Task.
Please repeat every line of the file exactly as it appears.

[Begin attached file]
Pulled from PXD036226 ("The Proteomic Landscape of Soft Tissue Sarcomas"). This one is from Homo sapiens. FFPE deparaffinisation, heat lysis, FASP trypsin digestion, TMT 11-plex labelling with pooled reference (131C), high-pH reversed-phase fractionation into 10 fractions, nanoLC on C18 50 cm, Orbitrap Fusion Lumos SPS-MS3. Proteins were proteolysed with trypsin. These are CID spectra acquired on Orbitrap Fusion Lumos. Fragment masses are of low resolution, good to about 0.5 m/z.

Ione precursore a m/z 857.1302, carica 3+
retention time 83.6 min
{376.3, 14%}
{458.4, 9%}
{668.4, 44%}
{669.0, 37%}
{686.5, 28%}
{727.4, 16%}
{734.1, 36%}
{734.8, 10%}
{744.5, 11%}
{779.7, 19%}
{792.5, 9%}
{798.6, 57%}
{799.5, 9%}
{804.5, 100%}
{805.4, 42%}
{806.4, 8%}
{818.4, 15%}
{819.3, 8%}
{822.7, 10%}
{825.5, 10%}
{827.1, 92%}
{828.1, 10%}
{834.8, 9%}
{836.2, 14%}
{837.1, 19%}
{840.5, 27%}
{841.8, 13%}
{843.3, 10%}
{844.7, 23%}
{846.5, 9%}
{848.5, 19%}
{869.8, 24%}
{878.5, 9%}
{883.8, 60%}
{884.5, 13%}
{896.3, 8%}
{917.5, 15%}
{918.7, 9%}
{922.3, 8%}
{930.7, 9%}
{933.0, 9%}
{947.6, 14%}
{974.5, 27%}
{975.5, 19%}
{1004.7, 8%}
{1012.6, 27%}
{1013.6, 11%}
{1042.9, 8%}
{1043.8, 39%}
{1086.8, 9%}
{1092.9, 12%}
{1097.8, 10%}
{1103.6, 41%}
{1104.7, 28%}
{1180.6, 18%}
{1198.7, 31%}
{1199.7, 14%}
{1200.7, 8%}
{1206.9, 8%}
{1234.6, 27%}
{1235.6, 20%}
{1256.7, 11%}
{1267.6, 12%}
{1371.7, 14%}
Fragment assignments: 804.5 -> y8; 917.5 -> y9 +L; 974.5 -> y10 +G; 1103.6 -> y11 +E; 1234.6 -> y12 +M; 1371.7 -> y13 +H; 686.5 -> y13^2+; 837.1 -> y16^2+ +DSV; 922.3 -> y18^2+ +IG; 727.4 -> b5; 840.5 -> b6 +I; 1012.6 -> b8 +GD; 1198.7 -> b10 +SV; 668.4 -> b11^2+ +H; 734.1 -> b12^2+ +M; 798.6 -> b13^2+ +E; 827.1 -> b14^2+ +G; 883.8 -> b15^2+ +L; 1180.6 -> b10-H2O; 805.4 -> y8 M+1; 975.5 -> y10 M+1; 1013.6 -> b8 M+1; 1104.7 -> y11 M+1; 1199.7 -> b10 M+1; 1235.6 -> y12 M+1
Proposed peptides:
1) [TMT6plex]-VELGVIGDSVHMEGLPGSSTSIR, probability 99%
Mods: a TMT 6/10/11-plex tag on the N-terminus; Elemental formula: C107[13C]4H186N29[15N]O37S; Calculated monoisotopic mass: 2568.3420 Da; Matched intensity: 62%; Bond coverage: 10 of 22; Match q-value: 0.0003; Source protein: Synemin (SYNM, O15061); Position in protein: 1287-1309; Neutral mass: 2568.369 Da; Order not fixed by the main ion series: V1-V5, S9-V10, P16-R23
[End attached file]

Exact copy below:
Pulled from PXD036226 ("The Proteomic Landscape of Soft Tissue Sarcomas"). This one is from Homo sapiens. FFPE deparaffinisation, heat lysis, FASP trypsin digestion, TMT 11-plex labelling with pooled reference (131C), high-pH reversed-phase fractionation into 10 fractions, nanoLC on C18 50 cm, Orbitrap Fusion Lumos SPS-MS3. Proteins were proteolysed with trypsin. These are CID spectra acquired on Orbitrap Fusion Lumos. Fragment masses are of low resolution, good to about 0.5 m/z.

Ione precursore a m/z 857.1302, carica 3+
retention time 83.6 min
{376.3, 14%}
{458.4, 9%}
{668.4, 44%}
{669.0, 37%}
{686.5, 28%}
{727.4, 16%}
{734.1, 36%}
{734.8, 10%}
{744.5, 11%}
{779.7, 19%}
{792.5, 9%}
{798.6, 57%}
{799.5, 9%}
{804.5, 100%}
{805.4, 42%}
{806.4, 8%}
{818.4, 15%}
{819.3, 8%}
{822.7, 10%}
{825.5, 10%}
{827.1, 92%}
{828.1, 10%}
{834.8, 9%}
{836.2, 14%}
{837.1, 19%}
{840.5, 27%}
{841.8, 13%}
{843.3, 10%}
{844.7, 23%}
{846.5, 9%}
{848.5, 19%}
{869.8, 24%}
{878.5, 9%}
{883.8, 60%}
{884.5, 13%}
{896.3, 8%}
{917.5, 15%}
{918.7, 9%}
{922.3, 8%}
{930.7, 9%}
{933.0, 9%}
{947.6, 14%}
{974.5, 27%}
{975.5, 19%}
{1004.7, 8%}
{1012.6, 27%}
{1013.6, 11%}
{1042.9, 8%}
{1043.8, 39%}
{1086.8, 9%}
{1092.9, 12%}
{1097.8, 10%}
{1103.6, 41%}
{1104.7, 28%}
{1180.6, 18%}
{1198.7, 31%}
{1199.7, 14%}
{1200.7, 8%}
{1206.9, 8%}
{1234.6, 27%}
{1235.6, 20%}
{1256.7, 11%}
{1267.6, 12%}
{1371.7, 14%}
Fragment assignments: 804.5 -> y8; 917.5 -> y9 +L; 974.5 -> y10 +G; 1103.6 -> y11 +E; 1234.6 -> y12 +M; 1371.7 -> y13 +H; 686.5 -> y13^2+; 837.1 -> y16^2+ +DSV; 922.3 -> y18^2+ +IG; 727.4 -> b5; 840.5 -> b6 +I; 1012.6 -> b8 +GD; 1198.7 -> b10 +SV; 668.4 -> b11^2+ +H; 734.1 -> b12^2+ +M; 798.6 -> b13^2+ +E; 827.1 -> b14^2+ +G; 883.8 -> b15^2+ +L; 1180.6 -> b10-H2O; 805.4 -> y8 M+1; 975.5 -> y10 M+1; 1013.6 -> b8 M+1; 1104.7 -> y11 M+1; 1199.7 -> b10 M+1; 1235.6 -> y12 M+1
Proposed peptides:
1) [TMT6plex]-VELGVIGDSVHMEGLPGSSTSIR, probability 99%
Mods: a TMT 6/10/11-plex tag on the N-terminus; Elemental formula: C107[13C]4H186N29[15N]O37S; Calculated monoisotopic mass: 2568.3420 Da; Matched intensity: 62%; Bond coverage: 10 of 22; Match q-value: 0.0003; Source protein: Synemin (SYNM, O15061); Position in protein: 1287-1309; Neutral mass: 2568.369 Da; Order not fixed by the main ion series: V1-V5, S9-V10, P16-R23